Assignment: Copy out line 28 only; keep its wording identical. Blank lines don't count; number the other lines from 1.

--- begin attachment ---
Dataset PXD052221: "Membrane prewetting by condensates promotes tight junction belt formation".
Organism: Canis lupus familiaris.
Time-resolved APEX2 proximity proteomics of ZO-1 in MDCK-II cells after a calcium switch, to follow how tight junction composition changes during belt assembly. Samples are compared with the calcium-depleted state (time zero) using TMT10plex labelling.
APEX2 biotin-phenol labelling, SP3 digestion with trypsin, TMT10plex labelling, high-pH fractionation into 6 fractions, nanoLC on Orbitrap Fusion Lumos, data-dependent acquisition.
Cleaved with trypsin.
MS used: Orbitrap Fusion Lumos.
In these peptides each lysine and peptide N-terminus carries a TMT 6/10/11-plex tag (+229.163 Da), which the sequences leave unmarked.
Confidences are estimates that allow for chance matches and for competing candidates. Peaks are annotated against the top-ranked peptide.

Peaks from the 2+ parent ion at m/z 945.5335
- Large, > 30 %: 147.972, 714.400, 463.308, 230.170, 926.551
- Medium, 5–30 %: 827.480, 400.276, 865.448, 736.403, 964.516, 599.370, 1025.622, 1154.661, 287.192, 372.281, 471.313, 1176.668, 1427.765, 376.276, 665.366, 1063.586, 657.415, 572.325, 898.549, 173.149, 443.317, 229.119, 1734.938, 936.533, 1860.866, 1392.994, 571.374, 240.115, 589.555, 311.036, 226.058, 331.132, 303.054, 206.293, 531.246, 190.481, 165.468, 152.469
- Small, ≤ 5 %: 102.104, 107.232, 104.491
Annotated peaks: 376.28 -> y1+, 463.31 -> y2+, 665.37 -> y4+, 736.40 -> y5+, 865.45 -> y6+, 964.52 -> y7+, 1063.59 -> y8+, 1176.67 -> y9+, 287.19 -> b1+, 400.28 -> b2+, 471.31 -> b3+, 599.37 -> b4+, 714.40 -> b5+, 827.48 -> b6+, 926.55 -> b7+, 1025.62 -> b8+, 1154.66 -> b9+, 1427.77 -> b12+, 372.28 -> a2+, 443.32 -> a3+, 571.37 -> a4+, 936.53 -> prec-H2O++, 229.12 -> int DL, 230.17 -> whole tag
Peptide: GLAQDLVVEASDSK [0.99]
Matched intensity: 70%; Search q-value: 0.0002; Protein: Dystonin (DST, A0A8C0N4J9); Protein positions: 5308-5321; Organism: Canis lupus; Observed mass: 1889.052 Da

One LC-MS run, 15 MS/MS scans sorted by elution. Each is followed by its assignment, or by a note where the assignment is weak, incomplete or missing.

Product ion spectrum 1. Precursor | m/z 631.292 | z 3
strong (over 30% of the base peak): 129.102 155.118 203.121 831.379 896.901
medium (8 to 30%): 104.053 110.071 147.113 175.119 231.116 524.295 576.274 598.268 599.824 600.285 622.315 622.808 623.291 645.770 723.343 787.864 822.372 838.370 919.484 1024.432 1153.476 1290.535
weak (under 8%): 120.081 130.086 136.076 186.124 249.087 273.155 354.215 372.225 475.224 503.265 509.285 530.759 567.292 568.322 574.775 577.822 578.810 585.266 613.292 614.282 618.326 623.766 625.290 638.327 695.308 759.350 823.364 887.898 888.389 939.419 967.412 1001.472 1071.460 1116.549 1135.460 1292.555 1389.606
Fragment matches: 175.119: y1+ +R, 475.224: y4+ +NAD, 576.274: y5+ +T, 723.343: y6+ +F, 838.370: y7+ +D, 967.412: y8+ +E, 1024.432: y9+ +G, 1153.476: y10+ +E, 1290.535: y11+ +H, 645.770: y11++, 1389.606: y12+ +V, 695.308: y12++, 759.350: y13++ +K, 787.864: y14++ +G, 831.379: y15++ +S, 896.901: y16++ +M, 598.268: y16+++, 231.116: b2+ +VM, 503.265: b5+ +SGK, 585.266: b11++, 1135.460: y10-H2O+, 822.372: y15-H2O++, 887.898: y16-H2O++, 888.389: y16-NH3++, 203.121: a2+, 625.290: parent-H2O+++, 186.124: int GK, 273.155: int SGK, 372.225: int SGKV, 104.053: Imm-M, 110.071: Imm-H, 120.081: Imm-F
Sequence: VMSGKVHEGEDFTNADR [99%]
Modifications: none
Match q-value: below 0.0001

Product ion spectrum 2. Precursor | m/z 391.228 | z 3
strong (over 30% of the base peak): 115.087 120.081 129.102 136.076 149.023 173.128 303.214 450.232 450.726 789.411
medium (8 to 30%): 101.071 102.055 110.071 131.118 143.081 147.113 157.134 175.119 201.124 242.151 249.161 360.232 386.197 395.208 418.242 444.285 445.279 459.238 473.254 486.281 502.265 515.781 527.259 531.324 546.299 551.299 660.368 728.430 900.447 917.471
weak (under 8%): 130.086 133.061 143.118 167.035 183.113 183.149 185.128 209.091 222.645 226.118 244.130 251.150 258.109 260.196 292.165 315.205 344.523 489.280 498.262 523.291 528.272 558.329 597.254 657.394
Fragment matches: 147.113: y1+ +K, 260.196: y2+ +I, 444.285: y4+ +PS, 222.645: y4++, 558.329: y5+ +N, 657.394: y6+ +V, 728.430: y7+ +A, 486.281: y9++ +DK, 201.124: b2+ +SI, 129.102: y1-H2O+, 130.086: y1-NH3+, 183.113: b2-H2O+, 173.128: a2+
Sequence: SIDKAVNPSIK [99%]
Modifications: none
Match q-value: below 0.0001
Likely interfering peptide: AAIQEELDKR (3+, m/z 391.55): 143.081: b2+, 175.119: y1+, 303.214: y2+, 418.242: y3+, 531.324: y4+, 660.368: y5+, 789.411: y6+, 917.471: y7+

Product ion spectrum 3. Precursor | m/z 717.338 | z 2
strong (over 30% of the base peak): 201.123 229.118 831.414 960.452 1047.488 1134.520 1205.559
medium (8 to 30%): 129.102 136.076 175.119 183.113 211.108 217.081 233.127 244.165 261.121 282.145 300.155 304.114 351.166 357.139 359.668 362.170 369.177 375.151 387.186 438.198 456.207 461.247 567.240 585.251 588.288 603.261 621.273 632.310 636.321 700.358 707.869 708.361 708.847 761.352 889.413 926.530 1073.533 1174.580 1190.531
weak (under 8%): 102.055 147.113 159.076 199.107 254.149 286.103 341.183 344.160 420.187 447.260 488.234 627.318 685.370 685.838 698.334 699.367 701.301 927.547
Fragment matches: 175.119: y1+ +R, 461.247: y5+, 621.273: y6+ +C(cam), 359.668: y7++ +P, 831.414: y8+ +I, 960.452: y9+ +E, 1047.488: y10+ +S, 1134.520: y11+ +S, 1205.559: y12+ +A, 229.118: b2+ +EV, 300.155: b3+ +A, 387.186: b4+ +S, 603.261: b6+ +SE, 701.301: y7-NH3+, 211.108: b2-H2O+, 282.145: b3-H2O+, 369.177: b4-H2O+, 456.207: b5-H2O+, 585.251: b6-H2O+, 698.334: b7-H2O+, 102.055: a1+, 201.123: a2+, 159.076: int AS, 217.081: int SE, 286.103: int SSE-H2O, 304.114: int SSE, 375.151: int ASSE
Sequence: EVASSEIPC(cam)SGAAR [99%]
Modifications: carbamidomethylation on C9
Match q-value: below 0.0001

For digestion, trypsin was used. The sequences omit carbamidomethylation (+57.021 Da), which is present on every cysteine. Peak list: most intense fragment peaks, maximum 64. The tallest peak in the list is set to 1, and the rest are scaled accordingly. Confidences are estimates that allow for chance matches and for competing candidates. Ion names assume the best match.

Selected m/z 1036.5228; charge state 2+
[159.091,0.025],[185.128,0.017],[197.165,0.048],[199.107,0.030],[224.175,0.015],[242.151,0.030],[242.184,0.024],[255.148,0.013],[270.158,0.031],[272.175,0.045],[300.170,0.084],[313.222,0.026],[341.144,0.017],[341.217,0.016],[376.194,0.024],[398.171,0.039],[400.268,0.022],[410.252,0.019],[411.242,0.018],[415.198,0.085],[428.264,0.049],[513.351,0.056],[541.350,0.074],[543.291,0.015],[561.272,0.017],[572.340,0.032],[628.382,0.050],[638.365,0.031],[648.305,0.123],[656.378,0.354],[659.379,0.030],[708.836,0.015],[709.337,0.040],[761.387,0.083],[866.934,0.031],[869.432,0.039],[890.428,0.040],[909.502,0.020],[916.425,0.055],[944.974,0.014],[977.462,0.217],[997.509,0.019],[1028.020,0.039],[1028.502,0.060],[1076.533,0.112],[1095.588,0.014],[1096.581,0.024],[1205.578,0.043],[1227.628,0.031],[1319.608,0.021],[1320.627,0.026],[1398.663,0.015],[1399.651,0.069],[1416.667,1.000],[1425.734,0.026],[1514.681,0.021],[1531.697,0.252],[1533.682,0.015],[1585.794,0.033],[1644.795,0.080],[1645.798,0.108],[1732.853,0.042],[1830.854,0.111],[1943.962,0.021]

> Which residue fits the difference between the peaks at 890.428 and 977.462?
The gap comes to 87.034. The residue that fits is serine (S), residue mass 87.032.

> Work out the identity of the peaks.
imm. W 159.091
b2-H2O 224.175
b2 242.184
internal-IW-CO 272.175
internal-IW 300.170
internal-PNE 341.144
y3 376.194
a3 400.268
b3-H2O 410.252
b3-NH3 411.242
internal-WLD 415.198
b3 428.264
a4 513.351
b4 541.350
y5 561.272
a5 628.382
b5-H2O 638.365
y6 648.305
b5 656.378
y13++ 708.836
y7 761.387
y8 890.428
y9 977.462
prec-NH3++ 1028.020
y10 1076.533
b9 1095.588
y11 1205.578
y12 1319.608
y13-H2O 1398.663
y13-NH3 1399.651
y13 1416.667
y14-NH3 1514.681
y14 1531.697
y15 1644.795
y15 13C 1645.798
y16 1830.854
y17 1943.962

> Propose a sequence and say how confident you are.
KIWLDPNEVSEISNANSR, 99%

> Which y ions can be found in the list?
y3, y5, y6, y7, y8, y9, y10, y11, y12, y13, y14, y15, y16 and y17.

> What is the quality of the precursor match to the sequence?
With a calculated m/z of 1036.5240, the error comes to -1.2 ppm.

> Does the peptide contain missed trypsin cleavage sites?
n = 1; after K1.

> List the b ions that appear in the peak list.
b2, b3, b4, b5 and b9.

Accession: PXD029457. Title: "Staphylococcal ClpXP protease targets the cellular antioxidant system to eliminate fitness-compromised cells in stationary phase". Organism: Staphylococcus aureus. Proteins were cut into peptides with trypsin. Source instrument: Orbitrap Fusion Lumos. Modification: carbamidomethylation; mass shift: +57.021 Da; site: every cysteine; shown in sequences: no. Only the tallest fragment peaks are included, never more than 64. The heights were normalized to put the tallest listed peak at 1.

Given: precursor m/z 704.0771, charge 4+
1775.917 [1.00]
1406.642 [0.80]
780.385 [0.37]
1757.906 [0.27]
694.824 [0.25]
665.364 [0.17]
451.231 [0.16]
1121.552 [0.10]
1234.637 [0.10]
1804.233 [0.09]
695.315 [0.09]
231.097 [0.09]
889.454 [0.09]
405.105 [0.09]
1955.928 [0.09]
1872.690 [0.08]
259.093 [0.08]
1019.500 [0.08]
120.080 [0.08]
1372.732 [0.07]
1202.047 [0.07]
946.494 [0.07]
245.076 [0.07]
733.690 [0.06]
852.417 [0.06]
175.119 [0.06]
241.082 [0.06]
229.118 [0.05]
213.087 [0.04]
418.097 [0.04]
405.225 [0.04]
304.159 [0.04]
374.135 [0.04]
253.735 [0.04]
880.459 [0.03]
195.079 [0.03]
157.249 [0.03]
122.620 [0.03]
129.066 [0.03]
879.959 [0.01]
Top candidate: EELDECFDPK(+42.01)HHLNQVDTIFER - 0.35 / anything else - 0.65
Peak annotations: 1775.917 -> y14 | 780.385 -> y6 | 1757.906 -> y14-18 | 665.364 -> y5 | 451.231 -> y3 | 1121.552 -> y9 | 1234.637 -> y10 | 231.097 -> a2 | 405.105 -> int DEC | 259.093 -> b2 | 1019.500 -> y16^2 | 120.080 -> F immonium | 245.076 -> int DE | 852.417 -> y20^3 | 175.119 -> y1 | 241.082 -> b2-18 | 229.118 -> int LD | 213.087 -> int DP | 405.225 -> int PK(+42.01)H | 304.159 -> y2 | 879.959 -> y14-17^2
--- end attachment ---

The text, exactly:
weak (under 8%): 130.086 133.061 143.118 167.035 183.113 183.149 185.128 209.091 222.645 226.118 244.130 251.150 258.109 260.196 292.165 315.205 344.523 489.280 498.262 523.291 528.272 558.329 597.254 657.394